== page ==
(again, causing dramatic losses for Carlisle) since Section 12 of BW’s Terms &
        Conditions require[s] Carlisle to maintain prices only as existing in the PO 1 (which
        itself expired by its express unambiguous termination date). In other words, the
        language within Section 12 of BW’s Terms & Conditions means there is absolutely
        no circumstance wherein the Court can apply the pricing terms reflected in PO #1
        to the time period at issue in the parties’ dispositive Motions (which is after October
        9, 2018).

(Record citations and emphasis omitted). Noticeably absent is the type of detailed textual analysis

that Carlisle now says the district court should have performed—meaning that this issue is also

forfeited. See 

Swanigan, 938 F.3d at 786

.

                                                  C.

        The final issue on appeal deals with BorgWarner’s procurement of an alternate supplier for

the friction liners. Recall Section 12 mandates that a seller continue to provide BorgWarner with

parts at the same prices “during the entire period reasonably needed by [BorgWarner] to complete

the transition to the alternate supplier(s).” BorgWarner emphasized below that securing a new

supplier typically takes a year or more, that it started looking after the July 2018 meeting, and that

it located one nine months later. On this evidence, the district court concluded “there is no genuine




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No. 20-1344, BorgWarner Thermal Sys., Inc. v. Carlisle Brake & Friction, Inc.


issue of material fact as to whether the nine months that it took BW to obtain an alternate supplier

for the Friction Liners was reasonable.”

          Carlisle claims on appeal that this was error because a factfinder could have found that

Carlisle’s six-month transition proposal was reasonable (instead of the nine months), and that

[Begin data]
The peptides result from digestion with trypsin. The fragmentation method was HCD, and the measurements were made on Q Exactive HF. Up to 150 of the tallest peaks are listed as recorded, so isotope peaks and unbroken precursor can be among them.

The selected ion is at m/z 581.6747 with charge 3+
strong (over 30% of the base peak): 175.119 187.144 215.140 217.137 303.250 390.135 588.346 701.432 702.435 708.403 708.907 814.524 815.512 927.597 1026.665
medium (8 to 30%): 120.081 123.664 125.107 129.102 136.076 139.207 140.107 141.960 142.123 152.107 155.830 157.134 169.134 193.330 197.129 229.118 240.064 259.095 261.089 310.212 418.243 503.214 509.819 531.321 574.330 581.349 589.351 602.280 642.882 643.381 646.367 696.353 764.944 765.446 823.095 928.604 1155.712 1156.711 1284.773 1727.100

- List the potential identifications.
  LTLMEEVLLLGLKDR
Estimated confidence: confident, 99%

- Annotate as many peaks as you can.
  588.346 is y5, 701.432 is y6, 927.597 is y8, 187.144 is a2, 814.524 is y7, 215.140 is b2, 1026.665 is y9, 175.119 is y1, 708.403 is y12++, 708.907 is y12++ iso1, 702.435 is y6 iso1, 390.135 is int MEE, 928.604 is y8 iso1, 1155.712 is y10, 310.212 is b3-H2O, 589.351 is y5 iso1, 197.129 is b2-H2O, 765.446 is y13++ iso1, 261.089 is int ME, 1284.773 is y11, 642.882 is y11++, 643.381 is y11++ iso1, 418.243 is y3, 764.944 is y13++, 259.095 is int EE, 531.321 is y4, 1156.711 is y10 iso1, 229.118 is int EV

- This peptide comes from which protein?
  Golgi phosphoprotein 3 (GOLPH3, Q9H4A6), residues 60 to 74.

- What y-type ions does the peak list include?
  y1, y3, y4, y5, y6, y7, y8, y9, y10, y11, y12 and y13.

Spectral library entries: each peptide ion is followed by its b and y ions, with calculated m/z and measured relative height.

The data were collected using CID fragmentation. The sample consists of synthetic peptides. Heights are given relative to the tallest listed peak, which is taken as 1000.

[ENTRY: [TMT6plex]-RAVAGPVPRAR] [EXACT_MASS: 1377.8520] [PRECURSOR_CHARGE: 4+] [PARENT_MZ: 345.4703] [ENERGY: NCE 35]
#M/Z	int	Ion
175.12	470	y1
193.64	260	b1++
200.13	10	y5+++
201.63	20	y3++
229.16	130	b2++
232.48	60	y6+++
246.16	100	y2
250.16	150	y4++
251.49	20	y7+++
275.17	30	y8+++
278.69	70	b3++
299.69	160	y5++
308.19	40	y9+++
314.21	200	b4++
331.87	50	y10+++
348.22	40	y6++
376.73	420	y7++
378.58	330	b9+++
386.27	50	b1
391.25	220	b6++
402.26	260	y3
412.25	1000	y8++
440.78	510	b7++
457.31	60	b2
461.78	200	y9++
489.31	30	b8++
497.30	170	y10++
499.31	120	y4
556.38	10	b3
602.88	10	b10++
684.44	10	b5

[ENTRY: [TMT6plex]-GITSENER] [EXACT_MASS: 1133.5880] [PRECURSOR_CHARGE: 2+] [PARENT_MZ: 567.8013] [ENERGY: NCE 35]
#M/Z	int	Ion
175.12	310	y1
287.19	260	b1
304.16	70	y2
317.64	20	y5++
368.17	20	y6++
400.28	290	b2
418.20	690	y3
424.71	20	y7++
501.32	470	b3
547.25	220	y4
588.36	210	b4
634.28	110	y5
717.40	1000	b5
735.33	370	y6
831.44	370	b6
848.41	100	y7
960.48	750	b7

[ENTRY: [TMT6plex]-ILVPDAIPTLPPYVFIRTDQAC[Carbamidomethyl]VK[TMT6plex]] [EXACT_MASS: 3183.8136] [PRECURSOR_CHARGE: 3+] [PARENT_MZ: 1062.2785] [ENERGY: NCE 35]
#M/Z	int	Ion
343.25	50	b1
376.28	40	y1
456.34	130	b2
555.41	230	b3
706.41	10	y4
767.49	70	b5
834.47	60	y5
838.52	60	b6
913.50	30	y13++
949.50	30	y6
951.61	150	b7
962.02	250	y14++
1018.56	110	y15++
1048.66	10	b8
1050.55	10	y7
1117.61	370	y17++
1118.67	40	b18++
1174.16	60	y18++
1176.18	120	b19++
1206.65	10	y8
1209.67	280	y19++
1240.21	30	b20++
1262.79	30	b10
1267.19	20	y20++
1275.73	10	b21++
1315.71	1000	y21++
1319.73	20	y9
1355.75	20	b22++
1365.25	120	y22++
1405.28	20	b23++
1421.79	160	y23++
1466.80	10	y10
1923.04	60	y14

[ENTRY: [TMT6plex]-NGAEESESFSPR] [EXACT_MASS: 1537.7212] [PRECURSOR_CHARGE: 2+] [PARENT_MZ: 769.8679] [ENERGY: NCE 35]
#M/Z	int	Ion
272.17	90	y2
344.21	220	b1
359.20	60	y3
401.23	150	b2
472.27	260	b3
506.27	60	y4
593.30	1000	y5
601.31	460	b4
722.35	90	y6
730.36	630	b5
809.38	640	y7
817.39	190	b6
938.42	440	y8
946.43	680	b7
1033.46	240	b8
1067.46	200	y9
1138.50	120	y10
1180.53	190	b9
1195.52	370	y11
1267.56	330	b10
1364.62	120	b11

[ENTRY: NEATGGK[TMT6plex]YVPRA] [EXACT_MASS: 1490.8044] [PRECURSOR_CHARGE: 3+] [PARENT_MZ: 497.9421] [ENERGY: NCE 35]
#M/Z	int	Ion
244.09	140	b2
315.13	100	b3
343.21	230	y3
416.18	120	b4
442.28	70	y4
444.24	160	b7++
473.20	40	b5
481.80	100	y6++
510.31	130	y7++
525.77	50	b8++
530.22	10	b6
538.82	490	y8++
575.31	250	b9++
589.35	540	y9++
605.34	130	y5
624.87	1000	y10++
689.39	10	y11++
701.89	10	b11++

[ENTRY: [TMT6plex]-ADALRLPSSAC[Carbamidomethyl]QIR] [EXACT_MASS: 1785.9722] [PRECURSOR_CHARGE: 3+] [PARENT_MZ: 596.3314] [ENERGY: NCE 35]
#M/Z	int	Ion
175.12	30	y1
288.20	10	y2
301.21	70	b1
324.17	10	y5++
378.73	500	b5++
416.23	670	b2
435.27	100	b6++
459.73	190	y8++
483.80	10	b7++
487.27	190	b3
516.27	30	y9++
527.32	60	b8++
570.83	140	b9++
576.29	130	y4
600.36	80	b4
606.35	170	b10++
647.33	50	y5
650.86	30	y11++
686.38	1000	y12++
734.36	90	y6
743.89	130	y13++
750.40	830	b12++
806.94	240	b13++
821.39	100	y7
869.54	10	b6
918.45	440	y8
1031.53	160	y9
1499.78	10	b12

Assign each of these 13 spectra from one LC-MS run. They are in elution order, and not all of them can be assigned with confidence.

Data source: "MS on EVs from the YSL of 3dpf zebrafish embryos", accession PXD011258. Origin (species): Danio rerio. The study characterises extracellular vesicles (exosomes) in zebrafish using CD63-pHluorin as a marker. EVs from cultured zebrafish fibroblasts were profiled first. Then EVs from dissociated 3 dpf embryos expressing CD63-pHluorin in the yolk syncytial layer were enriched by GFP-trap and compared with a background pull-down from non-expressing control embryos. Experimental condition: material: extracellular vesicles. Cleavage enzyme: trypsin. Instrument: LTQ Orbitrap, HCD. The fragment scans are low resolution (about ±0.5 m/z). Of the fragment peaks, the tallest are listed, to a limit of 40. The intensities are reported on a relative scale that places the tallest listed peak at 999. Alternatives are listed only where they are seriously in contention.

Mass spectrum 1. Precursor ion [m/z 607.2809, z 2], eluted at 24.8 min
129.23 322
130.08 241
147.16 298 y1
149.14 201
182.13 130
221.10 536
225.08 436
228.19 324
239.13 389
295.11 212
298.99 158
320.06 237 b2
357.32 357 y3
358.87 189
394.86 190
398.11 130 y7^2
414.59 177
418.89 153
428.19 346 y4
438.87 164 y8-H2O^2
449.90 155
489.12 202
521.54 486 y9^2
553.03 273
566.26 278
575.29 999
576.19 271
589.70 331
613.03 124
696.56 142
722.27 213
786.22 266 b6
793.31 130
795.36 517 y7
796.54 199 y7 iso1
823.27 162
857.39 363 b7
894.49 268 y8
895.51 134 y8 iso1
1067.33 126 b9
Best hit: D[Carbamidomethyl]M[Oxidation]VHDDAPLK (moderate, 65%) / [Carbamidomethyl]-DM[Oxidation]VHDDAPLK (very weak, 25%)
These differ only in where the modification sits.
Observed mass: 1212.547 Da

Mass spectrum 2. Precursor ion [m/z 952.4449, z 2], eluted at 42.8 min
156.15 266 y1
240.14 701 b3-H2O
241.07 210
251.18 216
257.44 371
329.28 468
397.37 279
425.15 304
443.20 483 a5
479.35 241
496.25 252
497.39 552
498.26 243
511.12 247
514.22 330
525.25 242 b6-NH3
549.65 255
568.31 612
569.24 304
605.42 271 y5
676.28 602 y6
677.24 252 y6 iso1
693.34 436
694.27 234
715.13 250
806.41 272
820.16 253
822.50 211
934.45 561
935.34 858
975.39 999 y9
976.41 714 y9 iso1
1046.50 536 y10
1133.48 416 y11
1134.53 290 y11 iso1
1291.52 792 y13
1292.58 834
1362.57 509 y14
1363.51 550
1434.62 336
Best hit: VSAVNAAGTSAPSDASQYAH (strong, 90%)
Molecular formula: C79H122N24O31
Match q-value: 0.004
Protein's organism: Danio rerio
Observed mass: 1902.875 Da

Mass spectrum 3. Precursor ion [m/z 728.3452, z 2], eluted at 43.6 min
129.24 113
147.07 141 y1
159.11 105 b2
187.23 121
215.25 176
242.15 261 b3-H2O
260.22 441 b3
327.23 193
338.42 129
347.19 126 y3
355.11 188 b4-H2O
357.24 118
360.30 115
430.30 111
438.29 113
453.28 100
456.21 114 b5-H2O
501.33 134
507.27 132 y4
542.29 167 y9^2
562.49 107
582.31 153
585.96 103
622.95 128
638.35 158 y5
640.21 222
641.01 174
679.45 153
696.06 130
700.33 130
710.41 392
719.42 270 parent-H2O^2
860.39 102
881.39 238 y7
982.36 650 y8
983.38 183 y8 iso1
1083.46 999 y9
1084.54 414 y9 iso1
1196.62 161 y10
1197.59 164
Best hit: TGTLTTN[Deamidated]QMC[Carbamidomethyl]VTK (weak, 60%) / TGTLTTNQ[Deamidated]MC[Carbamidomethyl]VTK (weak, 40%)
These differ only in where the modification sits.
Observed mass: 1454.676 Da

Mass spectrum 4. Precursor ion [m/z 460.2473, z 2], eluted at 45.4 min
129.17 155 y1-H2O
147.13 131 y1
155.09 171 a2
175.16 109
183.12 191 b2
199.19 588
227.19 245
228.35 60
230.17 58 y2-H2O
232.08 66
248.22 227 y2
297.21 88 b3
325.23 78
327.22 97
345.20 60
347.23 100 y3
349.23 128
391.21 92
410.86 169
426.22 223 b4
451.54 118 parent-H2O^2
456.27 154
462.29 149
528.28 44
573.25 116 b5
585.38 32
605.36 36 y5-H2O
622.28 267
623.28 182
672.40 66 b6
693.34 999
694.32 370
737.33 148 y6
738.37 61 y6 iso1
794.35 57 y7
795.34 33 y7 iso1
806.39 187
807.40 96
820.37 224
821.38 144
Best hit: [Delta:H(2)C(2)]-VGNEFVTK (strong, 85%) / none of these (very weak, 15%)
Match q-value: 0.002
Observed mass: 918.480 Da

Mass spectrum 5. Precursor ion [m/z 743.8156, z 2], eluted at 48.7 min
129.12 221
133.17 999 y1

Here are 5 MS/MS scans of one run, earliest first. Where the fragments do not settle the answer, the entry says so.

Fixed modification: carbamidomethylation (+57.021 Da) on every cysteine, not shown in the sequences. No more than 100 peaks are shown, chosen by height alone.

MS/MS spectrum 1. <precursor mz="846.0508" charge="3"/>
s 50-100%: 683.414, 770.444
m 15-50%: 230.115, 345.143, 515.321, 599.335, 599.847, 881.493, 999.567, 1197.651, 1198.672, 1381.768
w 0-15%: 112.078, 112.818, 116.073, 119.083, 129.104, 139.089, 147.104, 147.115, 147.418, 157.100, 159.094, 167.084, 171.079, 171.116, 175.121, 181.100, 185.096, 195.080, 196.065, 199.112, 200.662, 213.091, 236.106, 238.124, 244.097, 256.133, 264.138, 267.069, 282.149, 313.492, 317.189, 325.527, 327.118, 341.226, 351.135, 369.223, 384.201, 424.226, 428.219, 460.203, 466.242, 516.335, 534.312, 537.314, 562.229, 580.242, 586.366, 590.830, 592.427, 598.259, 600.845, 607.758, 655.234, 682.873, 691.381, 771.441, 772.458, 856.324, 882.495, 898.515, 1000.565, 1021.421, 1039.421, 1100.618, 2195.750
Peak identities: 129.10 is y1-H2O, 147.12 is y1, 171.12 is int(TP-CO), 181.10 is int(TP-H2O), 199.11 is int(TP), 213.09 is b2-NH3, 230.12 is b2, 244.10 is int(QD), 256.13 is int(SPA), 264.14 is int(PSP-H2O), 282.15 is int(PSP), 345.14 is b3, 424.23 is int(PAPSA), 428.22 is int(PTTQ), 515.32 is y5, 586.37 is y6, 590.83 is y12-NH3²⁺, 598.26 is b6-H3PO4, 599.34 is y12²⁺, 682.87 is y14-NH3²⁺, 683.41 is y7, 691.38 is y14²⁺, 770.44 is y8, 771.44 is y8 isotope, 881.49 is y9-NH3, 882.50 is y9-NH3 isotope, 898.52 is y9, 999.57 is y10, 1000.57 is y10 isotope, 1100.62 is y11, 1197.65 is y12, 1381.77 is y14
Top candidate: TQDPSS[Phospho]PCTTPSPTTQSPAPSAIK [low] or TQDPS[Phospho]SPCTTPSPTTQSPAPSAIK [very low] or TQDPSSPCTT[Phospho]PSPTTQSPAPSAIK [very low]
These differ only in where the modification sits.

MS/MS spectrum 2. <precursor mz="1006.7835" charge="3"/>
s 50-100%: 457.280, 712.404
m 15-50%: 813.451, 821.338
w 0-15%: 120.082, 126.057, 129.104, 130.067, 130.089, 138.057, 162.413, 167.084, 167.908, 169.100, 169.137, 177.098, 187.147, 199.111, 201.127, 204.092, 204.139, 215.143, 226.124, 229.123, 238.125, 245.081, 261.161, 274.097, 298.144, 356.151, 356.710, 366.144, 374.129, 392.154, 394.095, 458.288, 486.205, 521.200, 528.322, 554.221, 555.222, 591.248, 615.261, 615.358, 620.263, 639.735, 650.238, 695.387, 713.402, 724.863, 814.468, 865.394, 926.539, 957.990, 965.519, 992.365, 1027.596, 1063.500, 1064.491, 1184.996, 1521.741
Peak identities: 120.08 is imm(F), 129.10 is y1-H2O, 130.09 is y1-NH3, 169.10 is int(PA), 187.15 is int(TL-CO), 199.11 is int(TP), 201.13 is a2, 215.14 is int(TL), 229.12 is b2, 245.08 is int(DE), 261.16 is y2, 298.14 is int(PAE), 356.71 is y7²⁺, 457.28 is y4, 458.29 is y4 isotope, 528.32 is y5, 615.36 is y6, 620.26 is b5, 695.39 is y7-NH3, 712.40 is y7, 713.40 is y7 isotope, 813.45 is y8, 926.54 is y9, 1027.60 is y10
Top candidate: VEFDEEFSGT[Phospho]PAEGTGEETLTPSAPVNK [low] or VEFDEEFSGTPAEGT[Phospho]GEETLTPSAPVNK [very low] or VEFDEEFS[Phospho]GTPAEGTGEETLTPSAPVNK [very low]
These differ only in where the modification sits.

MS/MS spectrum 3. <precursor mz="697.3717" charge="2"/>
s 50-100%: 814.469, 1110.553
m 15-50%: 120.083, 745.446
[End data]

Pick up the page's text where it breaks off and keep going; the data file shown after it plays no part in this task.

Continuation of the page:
BorgWarner unreasonably waited to begin searching for a new supplier. But forfeiture, again,

dooms this assignment of error. As the district court commented, “Carlisle’s briefs do not dispute

that the nine month period was reasonable. Moreover, Carlisle has not offered any evidence that

could establish that the nine month period was unreasonable.” And in response to the district court

pressing Carlisle on the reasonableness of BorgWarner’s actions, Carlisle’s attorney responded

that he had “no position . . . on that issue. I don’t know if it was reasonable or not. . . . We did not

litigate that issue[.]” In sum, BorgWarner offered material facts supporting its contention that it

acted with reasonable care to secure a new supplier, so it then became Carlisle’s burden to show a

fact dispute on this issue to get to trial. See 

Anderson, 477 U.S. at 250

. It answered with silence.

Having failed to substantively respond to BorgWarner’s motion on this issue once again means

Carlisle has forfeited its opportunity to present that issue to us on appeal. See 

Swanigan, 938 F.3d at 786

.

                                                  IV.

          For these reasons, we affirm the district court’s judgment.